Speaking on “The Mully and Hanley” show on WSCR-670 AM Thursday morning, Bulls executive vice president John Paxson echoed the sentiment he stated during the offseason when he said any buyout talks would have to be “advantageous” for the franchise. Translated: Wade would have to give up a significant portion of the $23.8 million he opted into a week before his deadline to do so last June 20.
While the Bulls haven’t spoken with Wade directly, Paxson did say general manager Gar Forman has had dialogue with Wade’s representatives in recent weeks. Bulls training camp begins Monday with Media Day activities. “Some dialogue is going on,” Paxson said on The Score. “We understand where (Wade) is at this time of his career. We’re more than willing to work with him. But as I said when we had the press conference to introduce the new players after the draft, we have to always do what’s in our best interest. So there has to be something that is mutually agreed upon. It can’t be something the player wins because that’s what he wants.
Though ESPN reported that LeBron James’ camp expects Dwyane Wade to end up with Cleveland if he reaches a buyout with the Bulls, a Wade associate has been telling people that Miami and Los Angeles are also appealing destinations for Wade. Chicago media has reported recently that no Bulls buyout talks have happened yet with Wade, and it’s unclear when they will happen…The person who mentioned Miami and L.A. to me was the same person who first alerted me to my scoop a few years ago that Wade’s negotiations with the Heat were not going well – the first time that information ever surfaced (and a year later, the sides divorced).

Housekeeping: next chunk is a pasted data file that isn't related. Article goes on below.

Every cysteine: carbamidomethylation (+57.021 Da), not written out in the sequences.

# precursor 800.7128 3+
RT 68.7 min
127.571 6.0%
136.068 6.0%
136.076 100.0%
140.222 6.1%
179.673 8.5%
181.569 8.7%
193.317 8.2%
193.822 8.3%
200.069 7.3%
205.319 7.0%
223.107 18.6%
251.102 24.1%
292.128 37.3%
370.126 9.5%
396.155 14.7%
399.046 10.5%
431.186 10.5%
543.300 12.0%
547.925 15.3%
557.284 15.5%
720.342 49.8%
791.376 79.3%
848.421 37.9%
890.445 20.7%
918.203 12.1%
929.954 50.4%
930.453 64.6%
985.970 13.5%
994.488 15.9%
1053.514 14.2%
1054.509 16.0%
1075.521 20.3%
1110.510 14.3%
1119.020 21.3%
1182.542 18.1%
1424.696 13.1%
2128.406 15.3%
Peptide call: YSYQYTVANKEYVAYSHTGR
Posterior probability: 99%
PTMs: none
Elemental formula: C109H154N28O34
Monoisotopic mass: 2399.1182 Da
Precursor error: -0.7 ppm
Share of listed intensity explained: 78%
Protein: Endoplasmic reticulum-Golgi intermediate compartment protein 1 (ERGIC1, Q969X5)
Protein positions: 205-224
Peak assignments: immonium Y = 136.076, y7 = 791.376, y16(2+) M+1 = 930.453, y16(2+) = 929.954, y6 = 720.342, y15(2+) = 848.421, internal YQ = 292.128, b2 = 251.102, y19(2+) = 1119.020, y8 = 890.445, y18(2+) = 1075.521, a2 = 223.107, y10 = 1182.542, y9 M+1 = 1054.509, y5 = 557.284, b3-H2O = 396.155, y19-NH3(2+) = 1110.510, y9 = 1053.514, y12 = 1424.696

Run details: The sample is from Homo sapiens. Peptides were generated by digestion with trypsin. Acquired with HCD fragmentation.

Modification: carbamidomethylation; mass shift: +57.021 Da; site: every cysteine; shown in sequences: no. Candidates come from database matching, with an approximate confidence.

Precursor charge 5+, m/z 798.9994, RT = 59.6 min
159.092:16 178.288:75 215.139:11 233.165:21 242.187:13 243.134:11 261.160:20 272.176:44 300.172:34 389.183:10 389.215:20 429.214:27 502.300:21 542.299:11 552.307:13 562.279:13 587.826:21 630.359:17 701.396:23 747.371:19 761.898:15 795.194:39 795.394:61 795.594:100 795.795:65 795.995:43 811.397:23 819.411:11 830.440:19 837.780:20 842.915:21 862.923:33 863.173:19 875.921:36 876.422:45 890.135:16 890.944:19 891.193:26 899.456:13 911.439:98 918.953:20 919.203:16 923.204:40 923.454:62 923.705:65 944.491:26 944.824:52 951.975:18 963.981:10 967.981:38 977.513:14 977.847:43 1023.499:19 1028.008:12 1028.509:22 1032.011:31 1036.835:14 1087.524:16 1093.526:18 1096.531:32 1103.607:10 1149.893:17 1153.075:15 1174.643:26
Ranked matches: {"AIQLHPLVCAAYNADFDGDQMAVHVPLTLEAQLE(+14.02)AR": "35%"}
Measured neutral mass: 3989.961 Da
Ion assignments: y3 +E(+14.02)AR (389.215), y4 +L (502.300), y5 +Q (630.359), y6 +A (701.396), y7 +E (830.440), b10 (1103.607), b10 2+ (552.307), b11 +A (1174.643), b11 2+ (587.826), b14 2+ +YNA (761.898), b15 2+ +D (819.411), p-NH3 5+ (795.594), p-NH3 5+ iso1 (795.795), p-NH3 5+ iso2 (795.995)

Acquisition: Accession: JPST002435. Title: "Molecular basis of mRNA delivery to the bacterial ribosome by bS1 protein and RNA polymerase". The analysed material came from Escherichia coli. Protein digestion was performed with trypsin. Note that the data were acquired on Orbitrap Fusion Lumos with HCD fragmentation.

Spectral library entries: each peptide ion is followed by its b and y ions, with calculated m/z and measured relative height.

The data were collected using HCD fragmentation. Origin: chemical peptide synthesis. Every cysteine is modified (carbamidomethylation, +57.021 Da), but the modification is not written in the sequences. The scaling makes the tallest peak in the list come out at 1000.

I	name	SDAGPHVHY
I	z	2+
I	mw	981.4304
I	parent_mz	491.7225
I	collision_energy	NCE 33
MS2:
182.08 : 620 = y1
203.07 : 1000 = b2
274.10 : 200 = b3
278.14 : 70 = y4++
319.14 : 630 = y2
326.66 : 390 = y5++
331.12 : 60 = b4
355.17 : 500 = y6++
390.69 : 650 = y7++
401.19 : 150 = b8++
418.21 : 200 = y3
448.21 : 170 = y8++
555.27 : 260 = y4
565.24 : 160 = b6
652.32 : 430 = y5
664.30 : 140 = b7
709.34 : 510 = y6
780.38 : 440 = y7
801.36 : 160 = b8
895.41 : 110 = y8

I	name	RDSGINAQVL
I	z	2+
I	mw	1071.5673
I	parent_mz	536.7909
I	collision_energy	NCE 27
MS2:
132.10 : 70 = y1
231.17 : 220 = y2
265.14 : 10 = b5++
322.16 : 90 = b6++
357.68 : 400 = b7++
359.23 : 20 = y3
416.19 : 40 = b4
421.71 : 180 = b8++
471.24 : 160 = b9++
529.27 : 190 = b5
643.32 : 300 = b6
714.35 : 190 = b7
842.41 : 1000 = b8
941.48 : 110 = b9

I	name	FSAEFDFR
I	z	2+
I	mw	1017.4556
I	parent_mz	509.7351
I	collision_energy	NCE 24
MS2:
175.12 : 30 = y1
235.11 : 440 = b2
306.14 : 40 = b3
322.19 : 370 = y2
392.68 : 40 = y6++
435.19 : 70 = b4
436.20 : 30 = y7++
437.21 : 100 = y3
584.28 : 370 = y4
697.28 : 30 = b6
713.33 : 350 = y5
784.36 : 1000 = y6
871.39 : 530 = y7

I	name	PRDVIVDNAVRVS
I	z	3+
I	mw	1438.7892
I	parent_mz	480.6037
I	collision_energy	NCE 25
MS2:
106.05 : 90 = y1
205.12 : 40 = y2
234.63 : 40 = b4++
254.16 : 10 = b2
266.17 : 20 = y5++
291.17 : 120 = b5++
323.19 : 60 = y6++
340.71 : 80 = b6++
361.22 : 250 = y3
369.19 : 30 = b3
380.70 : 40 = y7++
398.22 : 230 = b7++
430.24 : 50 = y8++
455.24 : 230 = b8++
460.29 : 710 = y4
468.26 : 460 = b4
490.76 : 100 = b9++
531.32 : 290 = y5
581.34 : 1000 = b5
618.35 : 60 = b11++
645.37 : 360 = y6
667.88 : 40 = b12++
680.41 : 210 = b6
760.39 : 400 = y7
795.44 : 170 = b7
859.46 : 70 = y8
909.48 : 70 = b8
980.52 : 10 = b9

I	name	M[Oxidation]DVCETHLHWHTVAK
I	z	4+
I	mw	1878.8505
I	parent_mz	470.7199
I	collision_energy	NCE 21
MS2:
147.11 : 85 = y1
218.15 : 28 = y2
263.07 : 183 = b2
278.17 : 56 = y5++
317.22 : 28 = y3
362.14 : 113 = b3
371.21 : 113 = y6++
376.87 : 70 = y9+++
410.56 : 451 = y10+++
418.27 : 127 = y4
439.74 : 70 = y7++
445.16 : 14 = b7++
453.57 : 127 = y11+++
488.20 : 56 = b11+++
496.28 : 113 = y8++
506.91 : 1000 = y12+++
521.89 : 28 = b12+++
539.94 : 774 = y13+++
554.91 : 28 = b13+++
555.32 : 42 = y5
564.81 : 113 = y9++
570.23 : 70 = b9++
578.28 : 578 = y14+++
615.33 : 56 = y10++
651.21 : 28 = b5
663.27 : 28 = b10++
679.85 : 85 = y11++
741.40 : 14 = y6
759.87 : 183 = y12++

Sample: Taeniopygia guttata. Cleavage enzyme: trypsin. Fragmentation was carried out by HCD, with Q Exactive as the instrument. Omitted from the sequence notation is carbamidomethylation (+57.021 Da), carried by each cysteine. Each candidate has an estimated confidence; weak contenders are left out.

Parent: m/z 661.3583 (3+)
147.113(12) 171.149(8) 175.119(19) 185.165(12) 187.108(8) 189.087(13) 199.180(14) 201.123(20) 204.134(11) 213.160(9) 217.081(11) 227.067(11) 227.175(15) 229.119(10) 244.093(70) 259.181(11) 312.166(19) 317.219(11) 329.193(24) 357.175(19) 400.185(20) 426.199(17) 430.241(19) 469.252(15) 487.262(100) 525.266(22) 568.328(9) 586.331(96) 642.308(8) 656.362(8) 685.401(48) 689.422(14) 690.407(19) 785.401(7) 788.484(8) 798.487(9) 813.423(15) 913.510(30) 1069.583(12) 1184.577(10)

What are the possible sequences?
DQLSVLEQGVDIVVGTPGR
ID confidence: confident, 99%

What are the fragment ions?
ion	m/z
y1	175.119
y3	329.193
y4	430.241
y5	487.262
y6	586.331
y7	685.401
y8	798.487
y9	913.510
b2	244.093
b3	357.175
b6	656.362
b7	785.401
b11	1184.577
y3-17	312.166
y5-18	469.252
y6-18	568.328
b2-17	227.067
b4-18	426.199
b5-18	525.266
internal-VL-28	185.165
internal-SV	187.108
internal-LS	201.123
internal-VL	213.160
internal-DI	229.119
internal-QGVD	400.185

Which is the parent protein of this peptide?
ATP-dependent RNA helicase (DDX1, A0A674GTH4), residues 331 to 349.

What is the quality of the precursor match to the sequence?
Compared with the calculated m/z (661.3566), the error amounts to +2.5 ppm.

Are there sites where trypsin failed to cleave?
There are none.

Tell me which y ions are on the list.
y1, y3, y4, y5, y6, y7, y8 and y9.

It wouldn’t be fair to call Kyle Singler’s contract an albatross. But considering his sparse production and how little he played last season, Singler’s contract isn’t ripening with age. What the Thunder could do with Singler’s contract is utilize the stretch provision. Singler remaining salary will still be on the Thunder’s team salary when he’s waived, but the Thunder would be able to “stretch” the contract over twice the number of remaining years on Singler’s deal, plus an additional year. The Thunder has until Aug. 31 to stretch Singler’s contract.
The Thunder has paid the luxury tax twice before when it had teams chasing titles, and appears willing to do so now with George on board for at least a season. It means the Thunder may be more willing to keep Singler on the books for now and 1.) Pay off his salary over the next two seasons (a la the decision OKC made with Ronnie Price rather than stretch out his contract) or 2.) Try its best to package him in a future trade.